HB 4360, sponsored by State Rep. Kelly Cassidy (D-14) and State Senator Patricia Van Pelt (D-5), removes the lifetime ban on employment in schools for individuals with controlled substance convictions or misdemeanor cannabis, prostitution, or public indecency records, replacing the controlled substances ban with a seven-year waiting period. SB 3005, sponsored by State Senator Jacqueline Collins (D-16) and Representative Cassidy, makes similar changes with regard to employment within local park districts. Further, the bill removes the permanent ban on park district jobs for people adjudicated for a drug offense as a juvenile.

SB 42 and HB 4515 remove barriers to jobs in healthcare for people with criminal records. SB 42 removes a lifetime ban on licenses for healthcare jobs from the Illinois Department of Financial and Professional Regulation (IDFPR) for individuals with certain offense records, replacing it with a three- or five-year ban instead, depending on circumstances. The bill, sponsored by State Senator Iris Martinez (D-20) and State Rep. Camille Lilly (D-78), enables IDFPR discretion to decide whether to grant a license in any particular case. Rep. Lilly and Senator Don Harmon (D-39) sponsored HB 4515, which changes the focus of the Health Care Worker’s Registry to an individual’s ability to work and not whether or not he or she has obtained a waiver, which in some cases has acted as a “red flag” hindering employment opportunities rather than opening them up. The law also removes misdemeanor cannabis crimes from the list of disqualifying offenses.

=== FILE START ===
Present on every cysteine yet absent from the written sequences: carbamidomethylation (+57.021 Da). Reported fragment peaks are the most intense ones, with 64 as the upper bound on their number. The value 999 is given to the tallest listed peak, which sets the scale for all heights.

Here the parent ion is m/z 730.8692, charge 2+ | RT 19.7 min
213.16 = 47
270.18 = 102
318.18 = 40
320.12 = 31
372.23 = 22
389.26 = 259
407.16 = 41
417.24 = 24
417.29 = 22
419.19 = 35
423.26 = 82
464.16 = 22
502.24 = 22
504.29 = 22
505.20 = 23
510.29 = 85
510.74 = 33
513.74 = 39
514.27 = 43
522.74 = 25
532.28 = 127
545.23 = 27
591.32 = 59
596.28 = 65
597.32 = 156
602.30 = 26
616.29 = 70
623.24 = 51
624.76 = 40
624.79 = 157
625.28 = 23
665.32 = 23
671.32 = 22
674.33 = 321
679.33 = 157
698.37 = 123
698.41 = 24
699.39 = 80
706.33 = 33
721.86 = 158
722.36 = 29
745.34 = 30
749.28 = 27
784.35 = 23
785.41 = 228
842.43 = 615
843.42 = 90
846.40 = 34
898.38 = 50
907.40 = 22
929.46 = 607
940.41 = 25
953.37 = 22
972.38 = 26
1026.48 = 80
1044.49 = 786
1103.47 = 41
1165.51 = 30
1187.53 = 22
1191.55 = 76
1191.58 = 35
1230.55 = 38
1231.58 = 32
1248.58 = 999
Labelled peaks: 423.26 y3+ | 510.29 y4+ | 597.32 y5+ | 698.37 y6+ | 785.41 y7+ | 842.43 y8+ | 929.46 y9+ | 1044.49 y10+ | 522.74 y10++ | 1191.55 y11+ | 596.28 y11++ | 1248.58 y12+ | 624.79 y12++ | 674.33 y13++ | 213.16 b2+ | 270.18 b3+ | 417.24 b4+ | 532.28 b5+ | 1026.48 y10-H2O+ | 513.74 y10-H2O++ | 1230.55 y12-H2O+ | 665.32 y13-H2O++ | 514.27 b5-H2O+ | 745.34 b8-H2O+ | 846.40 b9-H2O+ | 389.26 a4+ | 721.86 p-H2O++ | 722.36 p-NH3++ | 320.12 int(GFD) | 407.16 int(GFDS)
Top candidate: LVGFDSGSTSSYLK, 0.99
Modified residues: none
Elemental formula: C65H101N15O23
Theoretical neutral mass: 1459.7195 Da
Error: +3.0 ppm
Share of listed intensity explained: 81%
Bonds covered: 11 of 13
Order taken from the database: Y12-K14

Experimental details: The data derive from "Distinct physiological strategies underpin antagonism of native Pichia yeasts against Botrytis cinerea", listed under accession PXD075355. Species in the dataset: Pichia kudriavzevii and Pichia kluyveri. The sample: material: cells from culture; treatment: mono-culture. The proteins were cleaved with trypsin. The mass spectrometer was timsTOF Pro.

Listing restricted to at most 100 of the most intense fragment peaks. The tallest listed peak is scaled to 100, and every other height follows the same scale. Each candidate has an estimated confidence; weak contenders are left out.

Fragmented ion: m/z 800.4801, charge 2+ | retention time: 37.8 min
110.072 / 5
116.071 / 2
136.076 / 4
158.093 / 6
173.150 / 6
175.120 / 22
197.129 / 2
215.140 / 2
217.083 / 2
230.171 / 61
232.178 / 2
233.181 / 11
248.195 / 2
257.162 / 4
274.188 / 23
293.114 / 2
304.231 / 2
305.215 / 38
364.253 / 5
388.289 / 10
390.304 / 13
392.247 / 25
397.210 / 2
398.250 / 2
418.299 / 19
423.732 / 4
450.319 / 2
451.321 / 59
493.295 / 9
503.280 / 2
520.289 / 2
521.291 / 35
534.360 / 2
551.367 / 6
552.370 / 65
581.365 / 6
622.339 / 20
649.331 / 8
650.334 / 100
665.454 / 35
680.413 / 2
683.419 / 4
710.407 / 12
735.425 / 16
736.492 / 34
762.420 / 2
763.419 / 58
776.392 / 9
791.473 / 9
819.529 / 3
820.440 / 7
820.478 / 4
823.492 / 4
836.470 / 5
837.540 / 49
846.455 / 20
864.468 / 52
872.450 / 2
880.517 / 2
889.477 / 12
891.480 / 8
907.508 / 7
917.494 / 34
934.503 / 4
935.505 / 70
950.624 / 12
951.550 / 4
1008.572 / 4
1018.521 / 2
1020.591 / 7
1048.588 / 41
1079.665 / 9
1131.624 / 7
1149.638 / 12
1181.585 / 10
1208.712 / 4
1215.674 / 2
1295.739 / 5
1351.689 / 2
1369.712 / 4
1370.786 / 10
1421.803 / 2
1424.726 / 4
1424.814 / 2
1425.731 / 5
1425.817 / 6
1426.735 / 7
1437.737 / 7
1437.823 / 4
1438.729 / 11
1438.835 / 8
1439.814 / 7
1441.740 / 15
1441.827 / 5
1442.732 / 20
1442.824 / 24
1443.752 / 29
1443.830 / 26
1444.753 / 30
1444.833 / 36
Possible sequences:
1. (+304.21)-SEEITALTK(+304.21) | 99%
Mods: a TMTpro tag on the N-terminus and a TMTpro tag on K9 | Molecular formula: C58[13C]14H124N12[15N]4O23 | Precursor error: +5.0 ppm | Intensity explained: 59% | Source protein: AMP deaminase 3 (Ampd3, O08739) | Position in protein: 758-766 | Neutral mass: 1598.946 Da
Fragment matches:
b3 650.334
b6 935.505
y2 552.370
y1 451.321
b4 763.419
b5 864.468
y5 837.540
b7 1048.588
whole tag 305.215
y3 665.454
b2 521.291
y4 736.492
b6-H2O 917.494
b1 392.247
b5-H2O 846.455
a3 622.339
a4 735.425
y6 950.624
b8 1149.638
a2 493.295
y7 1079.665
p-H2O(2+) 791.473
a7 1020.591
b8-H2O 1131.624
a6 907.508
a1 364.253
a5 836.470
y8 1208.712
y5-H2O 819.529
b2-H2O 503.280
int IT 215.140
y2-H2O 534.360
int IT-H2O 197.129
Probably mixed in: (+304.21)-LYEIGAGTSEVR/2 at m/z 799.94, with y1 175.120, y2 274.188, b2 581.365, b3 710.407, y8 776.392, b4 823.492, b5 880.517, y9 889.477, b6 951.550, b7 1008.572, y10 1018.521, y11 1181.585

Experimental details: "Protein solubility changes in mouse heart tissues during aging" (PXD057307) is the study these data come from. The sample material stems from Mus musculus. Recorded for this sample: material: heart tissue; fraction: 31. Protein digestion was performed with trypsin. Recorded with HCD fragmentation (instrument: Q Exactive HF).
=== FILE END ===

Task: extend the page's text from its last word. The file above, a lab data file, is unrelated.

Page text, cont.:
HB5973, sponsored by State Rep. Marcus Evans (D-33) and State Senator Kwame Raoul (D-13), removes barriers to employment in barbering, cosmetology, esthetics, hair braiding, nail technology, roofing, and funeral service for people with criminal records.

Advocacy for the school, park district, and healthcare employment bills was driven by FORCE (Fighting to Overcome Records and Create Equality), an initiative of the Community Renewal Society led by people with records and their families and faith communities to “create change and seek justice for people with records,” and RROCI (Restoring Rights and Opportunities Coalition of Illinois), led by Cabrini Green Legal Aid, Chicago Coalition for the Homeless, Community Renewal Society, and Heartland Alliance. The occupational licensure bill was a joint initiative of the Safer Foundation and the Illinois Policy Institute.